With temperatures remaining below freezing, another roof is sheltering members of the homeless community in Springfield.
On Friday, Feb. 12, Eden Village, a tiny home community for chronically disabled homeless individuals, opened their community center as a cold-weather crisis shelter. Eden Village, which opened in 2018 and houses approximately 30, is an entity of The Gathering Tree non-profit.
The new shelter, located at 2801 E. Division St., opened in partnership with One Door, a community outreach program in the Ozarks.
According to the Community Partnership of the Ozarks website, One Door “serves those who are homeless or at immediate risk of homelessness throughout Greene, Christian and Webster counties.”
The American Red Cross provided 25 cots, available to both men and women. Pets are also welcomed at the shelter, according to Eden Village Community Coordinator Kelbi Schlueter.
“It’s a big deal because a lot of times people won’t seek shelter because they don’t want to leave their animals (outside),” Schlueter said.
Due to COVID-19, shelters can only house at half capacity to ensure proper social distancing. Schlueter said this created a scenario where members of the Springfield community had to step up.
As of Friday, Feb. 19, the shelter was full every night for the first week of its opening. Schlueter said homeless individuals are transported to the shelter from the Veterans Coming Home Center around 8:30 p.m. Once checked in, individuals may take a warm shower and receive snacks.
Now a streamlined, staffed process, this was not the case for the shelter’s opening night, or so Schlueter thought.
“When we opened last Friday, One Door said to us, ‘Hey, we don’t have anybody to work tonight. We’ll staff it with volunteers (moving forward), but would you find some volunteers for us tonight?’” Schlueter said. “I put out a little social media plea, and we did have a huge response to that, but what started happening here was my residents started saying, ‘Oh, I’ll help with the shelter.’”
Schlueter said about 12 Eden Village residents stepped forward.
“Usually when somebody volunteers at a shelter, you either have to stay up all night or you have to have at least a partner to be on duty with you,” Schlueter said. “It’s a pretty big sacrifice to ask people to work at a shelter because they’re sacrificing their sleep.”
However, due to the extra hands, Schlueter creates 2-3 hour shifts for each resident over the course of the night.
One volunteer is resident Miranda Barrows, who has lived at Eden Village since October 2019.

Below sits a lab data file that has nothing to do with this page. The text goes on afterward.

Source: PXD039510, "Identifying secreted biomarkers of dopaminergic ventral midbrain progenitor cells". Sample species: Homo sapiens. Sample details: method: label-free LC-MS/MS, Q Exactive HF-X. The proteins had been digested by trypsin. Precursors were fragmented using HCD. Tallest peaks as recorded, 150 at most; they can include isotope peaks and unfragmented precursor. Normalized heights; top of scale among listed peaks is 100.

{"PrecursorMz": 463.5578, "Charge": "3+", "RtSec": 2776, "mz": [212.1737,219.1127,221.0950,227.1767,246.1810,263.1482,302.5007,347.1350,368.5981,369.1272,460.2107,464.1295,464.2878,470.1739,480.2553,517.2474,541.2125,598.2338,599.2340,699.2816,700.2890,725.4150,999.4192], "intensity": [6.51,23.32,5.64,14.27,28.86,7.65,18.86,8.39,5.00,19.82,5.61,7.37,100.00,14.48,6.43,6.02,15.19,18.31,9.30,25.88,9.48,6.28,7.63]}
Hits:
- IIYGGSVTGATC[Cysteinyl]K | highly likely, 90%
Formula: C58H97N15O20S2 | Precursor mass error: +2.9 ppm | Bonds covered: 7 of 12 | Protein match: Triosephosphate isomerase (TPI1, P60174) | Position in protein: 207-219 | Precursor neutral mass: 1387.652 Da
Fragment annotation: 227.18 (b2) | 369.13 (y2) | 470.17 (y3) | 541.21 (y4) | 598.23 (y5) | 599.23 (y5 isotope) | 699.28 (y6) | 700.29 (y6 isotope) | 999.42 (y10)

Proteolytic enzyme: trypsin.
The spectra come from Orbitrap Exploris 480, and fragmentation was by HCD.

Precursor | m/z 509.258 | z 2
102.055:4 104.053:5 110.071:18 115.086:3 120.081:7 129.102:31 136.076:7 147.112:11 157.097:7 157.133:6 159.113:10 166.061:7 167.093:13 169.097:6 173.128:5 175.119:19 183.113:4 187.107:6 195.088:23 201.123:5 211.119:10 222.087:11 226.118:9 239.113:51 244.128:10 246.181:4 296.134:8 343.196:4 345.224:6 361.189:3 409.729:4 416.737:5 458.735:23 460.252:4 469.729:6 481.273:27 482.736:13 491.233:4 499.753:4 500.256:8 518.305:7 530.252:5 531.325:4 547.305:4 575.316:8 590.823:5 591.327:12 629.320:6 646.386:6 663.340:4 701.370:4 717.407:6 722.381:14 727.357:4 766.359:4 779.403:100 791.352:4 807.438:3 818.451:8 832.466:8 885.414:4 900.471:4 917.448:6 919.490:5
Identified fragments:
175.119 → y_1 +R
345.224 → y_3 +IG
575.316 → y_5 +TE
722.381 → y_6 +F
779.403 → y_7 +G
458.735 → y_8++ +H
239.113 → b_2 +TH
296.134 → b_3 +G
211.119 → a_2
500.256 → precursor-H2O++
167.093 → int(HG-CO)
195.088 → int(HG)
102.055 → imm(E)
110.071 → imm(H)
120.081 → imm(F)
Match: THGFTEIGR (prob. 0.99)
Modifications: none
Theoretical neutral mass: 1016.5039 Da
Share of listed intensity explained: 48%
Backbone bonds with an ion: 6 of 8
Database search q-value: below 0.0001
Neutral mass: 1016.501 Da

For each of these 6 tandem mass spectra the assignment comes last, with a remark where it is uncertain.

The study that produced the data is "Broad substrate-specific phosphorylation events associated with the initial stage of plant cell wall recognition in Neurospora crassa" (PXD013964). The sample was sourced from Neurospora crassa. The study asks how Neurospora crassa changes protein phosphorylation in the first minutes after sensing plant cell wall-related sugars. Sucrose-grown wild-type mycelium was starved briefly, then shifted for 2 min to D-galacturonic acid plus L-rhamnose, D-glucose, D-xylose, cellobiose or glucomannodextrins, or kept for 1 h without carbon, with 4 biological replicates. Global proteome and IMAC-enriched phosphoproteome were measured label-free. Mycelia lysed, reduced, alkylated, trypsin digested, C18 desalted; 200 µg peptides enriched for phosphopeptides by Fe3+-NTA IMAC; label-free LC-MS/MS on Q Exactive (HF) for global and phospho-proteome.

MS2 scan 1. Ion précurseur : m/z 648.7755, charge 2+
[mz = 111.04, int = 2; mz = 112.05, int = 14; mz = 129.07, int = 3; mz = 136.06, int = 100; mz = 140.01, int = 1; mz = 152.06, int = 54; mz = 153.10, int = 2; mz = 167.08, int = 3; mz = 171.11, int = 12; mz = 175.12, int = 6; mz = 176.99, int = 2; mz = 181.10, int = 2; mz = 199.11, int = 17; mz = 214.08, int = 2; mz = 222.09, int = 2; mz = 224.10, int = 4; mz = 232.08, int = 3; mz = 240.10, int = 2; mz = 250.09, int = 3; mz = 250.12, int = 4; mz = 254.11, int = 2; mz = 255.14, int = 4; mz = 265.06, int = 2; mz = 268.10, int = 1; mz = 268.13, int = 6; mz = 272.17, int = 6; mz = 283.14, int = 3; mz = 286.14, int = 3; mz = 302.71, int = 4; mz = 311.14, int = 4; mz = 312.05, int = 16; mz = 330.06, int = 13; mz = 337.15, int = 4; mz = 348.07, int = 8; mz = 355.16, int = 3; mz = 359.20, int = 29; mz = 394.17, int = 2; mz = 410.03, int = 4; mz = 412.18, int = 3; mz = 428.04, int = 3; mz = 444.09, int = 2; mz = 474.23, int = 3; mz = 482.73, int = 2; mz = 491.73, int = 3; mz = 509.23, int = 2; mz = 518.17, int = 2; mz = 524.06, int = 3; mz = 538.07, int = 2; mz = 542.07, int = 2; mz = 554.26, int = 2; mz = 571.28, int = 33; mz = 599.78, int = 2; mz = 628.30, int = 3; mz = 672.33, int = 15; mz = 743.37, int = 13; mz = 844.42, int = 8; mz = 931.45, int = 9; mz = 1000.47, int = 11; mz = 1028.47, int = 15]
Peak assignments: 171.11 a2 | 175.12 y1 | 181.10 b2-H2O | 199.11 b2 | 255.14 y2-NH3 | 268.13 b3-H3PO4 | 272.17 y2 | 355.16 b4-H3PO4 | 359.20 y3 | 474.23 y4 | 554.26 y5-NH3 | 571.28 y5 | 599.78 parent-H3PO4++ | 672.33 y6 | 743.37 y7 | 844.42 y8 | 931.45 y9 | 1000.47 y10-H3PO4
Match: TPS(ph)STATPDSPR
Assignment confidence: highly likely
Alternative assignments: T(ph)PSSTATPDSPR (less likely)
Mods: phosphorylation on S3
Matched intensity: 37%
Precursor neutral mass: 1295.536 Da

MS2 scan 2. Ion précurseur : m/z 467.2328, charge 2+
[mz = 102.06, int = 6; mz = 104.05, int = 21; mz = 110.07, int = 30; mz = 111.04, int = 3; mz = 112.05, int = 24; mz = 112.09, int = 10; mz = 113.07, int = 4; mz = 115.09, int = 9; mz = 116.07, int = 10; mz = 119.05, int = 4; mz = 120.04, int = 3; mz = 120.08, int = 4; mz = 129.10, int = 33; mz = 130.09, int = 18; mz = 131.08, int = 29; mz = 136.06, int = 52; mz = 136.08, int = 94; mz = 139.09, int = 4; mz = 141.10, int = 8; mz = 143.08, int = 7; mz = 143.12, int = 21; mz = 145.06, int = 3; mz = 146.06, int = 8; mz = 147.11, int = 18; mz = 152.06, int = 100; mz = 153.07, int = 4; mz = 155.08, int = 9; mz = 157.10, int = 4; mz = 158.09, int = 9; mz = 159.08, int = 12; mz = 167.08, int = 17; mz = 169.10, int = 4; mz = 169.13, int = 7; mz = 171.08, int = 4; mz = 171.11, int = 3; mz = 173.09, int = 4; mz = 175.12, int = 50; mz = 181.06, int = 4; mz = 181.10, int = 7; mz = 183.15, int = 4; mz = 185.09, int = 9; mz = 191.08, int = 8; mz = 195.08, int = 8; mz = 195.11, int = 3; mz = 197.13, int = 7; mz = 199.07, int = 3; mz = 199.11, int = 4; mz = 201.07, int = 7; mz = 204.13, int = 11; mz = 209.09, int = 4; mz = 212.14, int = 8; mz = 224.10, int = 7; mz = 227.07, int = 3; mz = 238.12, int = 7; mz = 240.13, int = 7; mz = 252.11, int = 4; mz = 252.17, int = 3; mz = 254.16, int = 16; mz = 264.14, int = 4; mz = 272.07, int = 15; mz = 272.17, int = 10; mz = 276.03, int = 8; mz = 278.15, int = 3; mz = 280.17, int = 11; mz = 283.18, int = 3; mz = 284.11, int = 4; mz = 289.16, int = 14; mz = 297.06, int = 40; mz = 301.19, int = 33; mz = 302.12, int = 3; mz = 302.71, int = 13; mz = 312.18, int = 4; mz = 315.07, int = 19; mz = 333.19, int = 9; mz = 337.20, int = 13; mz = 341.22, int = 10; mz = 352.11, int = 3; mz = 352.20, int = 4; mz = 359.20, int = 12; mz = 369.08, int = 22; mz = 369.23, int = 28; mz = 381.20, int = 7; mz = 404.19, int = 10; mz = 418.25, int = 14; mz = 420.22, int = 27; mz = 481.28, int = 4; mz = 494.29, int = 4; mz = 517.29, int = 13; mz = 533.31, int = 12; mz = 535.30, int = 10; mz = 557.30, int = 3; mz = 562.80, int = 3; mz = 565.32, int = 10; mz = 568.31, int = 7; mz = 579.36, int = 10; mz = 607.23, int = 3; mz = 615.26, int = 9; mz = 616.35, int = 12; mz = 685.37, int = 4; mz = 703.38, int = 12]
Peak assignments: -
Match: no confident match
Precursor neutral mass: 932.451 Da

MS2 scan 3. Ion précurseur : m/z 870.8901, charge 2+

Barrows works the first shift, which is typically more involved, as these volunteers are responsible for check-in and getting individuals settled in the space, but Barrows said she enjoys it.
“I was just happy we could provide 25 more spaces,” Barrows said. “It’s 25 more people who are off the street at night. I am happy we can do what we can to help.”
Eden Village has three rules: no alcohol, no drugs and be kind. Barrows said she works hard to implement them all, but especially the latter.
“It was just such a beautiful thing to see naturally unfold,” Schlueter said. “Their willingness to want to help and give back … Once they were homeless; they lived in survival mode. Now, they’re here, they’re safe and settled and they’re in a completely different position in life. Now, they can give back. It gives me a lump in my throat because they’ve really stepped up.”
According to Schlueter, the cold-weather crisis shelter at Eden Village will remain open through March when temperatures are below freezing.
In addition to the 25 beds available at Eden Village’s community center, five more beds — in the form of teardrop trailers — are also available.
These trailers are just five of what will be a 51 trailer campground located at 3839 W. Chestnut Expressway. Named in relation to its location on U.S. Route 66, the campground, Revive 66, is a project in progress.
“What we do at Eden Village is permanent housing, so everybody that lives here is chronically homeless … they can live here the rest of their lives,” Schlueter said. “But we recognize there’s this gap between people who are still on the streets and then before we can get them into Eden Village. There’s a whole demographic of people who are just waiting.”
The trailers will be available for nightly stay for $10, but Schlueter said anyone can make donations or sponsor a stay through One Door, who The Gathering Tree is partnering with to create the campground. In addition, anyone can sponsor a trailer, which is about $6,000.
According to Schlueter, the teardrop trailers can fit a bed, personal belongings, and a heater or fan — depending on the weather. The campground is also equipped with a shower and laundry trailer.
Currently, however, the campground is serving as a cold-weather crisis shelter, similar to Eden Village’s community center. Therefore, payment is not required.
Once the campground opens officially, it will be open five nights a week. Schlueter said she hopes to play outdoor movies for entertainment in the spring and summer months.
As of Feb. 19, the campground does not have an official open date.
Those interested in volunteering at Eden Village’s cold-weather crisis shelter should contact One Door at 417-225-7499 or sign up directly here.
For a complete list of homeless shelters in Springfield, click here.
Follow Greta Cross on Twitter, @gretacrossphoto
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